Council opens tap once again on water rate talks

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Local News

September 11, 2018 - 11:33 AM

Iola’s leaky water fund will run dry by the end of 2019 without a rate increase, Iola City Council members were told Monday.
The troubled fund has been the focus of several Council discussions this year.
In May, Council members rescinded a plan that would have raised rates immediately, with another hike that would have followed at the start of 2019.
Since then, the Council has set its sights on budget savings, primarily through a smaller workforce.
And while the details of any staff reduction have yet to be worked out, the imminent water fund crisis demands action soon, City Administrator Sid Fleming said.
Fleming opened the discussion by revisiting the three main goals of a healthy water fund.
— It generates enough revenue to cover all annual expenses, including personnel costs, equipment and materials and the city’s annual $680,000 bond payment for the water plant built in 2005.
— It has a healthy reserve, pegged at about $900,000 or enough to cover 90 days operating expenses. The city expects to have about $436,00 in reserve by the end of this year, made possible after Council members made this year’s water plant payment out of the city’s capital projects fund and not the water reserves.
— It allows the city to follow through with infrastructure improvements soon to be spelled out through a master plan that could be available by the end of this year or early 2019.
“‘Quite honestly (the master plan) needs are going to be much higher than what we’re able to bite off,” Fleming said, adding the Council will prioritize

which infrastructure improvements should be made first.
Fleming showed the Council a pair of scenarios through rate increases, noting both were insufficient for the long-term stability of the fund.
A 10 percent hike would keep the fund solvent through 2019, but in the red again by the end of 2020 and the reserves depleted by the end of 2022. Coupling a 10 percent rate hike in January with another 5 percent hike in 2020 extends the life of the fund another year, before the reserves are evaporated.
The proposal “is a far cry from what we ought to be doing,” Fleming said, referring to the $100,000 budgeted for infrastructure improvements.

COUNCIL members who previously voted against the water rate hike, including Gene Myrick, Nancy Ford, Ron Ballard and Mark Peters, acknowledged an increase may be necessary, but urged the Council to wait on making any decisions until the master plan is ready for consideration.
“People know we’re eventually going to have to bite the bullet,” said Myrick, who suggested the city phase in the 10-percent hike, through monthly 2-percent increments. That suggestion found little traction among the other Council members.
Ballard noted Fleming’s rate scenario included a $230,000 spending increase from 2019 to 2020, and another $100,000 spending increase in 2021. Rate hikes totaling 15 percent, “doesn’t solve the problem,” he said. “There’s always something going on. Why are we always running out of money?”
“Because the city has 100-year-old pipes, and no one has replaced them,” Mayor Jon Wells responded. “If we started budgeting 100 years ago for this, we wouldn’t be in this situation to have to come up with $300,000, $400,000 or $500,000, but that’s the scenario we’re in.”
Fleming noted his proposed expenditures from 2020 onward were flat, even though he expects the city’s master plan to require significantly more than the $100,000 he has budgeted those years for infrastructure projects.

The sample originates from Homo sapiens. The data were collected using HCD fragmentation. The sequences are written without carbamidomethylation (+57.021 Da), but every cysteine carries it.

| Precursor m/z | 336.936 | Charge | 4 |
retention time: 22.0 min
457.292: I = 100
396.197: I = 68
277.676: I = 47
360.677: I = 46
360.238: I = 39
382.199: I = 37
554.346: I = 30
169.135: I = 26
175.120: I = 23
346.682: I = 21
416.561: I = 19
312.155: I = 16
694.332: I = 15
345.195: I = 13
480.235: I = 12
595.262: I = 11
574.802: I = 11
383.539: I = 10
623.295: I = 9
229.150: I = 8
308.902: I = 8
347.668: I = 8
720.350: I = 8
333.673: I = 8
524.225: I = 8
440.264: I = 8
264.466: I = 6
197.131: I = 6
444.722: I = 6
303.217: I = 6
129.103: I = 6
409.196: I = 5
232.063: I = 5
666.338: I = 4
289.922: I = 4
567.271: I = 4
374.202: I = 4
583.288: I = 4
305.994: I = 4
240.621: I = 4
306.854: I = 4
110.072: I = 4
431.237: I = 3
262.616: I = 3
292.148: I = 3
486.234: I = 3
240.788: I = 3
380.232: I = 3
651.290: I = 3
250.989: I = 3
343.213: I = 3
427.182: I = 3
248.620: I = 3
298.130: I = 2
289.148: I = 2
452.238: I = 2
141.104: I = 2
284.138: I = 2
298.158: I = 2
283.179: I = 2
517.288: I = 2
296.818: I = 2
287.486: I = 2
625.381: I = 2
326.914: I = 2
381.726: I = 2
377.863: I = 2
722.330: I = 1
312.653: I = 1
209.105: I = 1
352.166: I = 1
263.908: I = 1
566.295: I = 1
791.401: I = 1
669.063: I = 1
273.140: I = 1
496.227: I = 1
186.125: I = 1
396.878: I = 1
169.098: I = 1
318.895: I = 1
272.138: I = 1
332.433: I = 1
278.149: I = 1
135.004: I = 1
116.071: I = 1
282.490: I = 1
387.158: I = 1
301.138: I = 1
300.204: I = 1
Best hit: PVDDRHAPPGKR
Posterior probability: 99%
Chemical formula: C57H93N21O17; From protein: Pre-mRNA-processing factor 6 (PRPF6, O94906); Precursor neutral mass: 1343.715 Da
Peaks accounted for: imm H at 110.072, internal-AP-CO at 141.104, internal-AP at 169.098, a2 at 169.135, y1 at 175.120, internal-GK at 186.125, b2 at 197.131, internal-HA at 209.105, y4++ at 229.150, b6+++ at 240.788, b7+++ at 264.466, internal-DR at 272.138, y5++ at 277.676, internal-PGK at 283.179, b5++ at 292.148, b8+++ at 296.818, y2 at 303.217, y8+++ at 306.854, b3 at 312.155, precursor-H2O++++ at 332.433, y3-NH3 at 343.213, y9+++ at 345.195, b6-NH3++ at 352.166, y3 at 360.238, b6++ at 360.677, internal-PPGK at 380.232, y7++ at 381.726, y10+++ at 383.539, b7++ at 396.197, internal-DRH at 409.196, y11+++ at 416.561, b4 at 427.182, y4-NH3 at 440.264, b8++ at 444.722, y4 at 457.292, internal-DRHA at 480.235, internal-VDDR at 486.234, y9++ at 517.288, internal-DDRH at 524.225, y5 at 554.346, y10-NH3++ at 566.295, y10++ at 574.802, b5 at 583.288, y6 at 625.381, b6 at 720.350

“It would be a shame to move forward with something that starts dwindling (the water fund reserve),” Fleming said, by eschewing rate hikes. “It’s the same type of mentality that got us into this now.”
Fleming noted Council members transferred funds from the city’s wastewater reserves into the water budget about five years ago with the hopes of keeping the water fund solvent, a move that ultimately was futile.
“It’s easy for me to say it, but nobody has been brave enough to fix it and fix it now,” Fleming said.
By increasing rates, the city can maintain a decent reserve for the foreseeable future, and allow the Council to look later on about infrastructure work.
Of note, the Council’s money-saving maneuvers included skipping the city’s annual $200,000 transfer from the water fund to the General Fund in 2019. But those transfers would return in 2020 and beyond.
Peters asked Fleming to consider eliminating water fund transfers to the General Fund, noting $200,000 is about 11 percent of the water fund’s budget, but only 3 percent of the General Fund. “We might find savings in the General Fund much easier than in the water fund,” he said.
The city for years has used utility reserves to supplement the General Fund to keep property tax levels low.
The $200,000 is equivalent to about 7 mills, Wells replied, asking if the Council would be more receptive to a $100,000 transfer as a compromise.
“We’ll still run out (of money), but a lot slower,” Wells said. “We could kick the can down the road.”
Ballard noted the employment staffing study, a new purchasing policy under development and the water infrastructure master plan should be in place before the Council acts.
“We have a lot of things in the works,” Ballard said. He urged the Council to wait until December to act on any water rate hikes, “to get a good look at what we need to be doing.”
Ford agreed.
“It’s important to show citizens we’re looking at where we can cut costs,” Ford said.
With Councilmen Aaron Franklin and Chase Martin absent, and the varying responses from the other six Council members, Wells noted there was little consensus on whether a rate hike would be approved at the Council’s Sept. 24 meeting.
“I suggest we bring (the proposal) in, and if it fails the next meeting, we’ll move forward,” Wells said.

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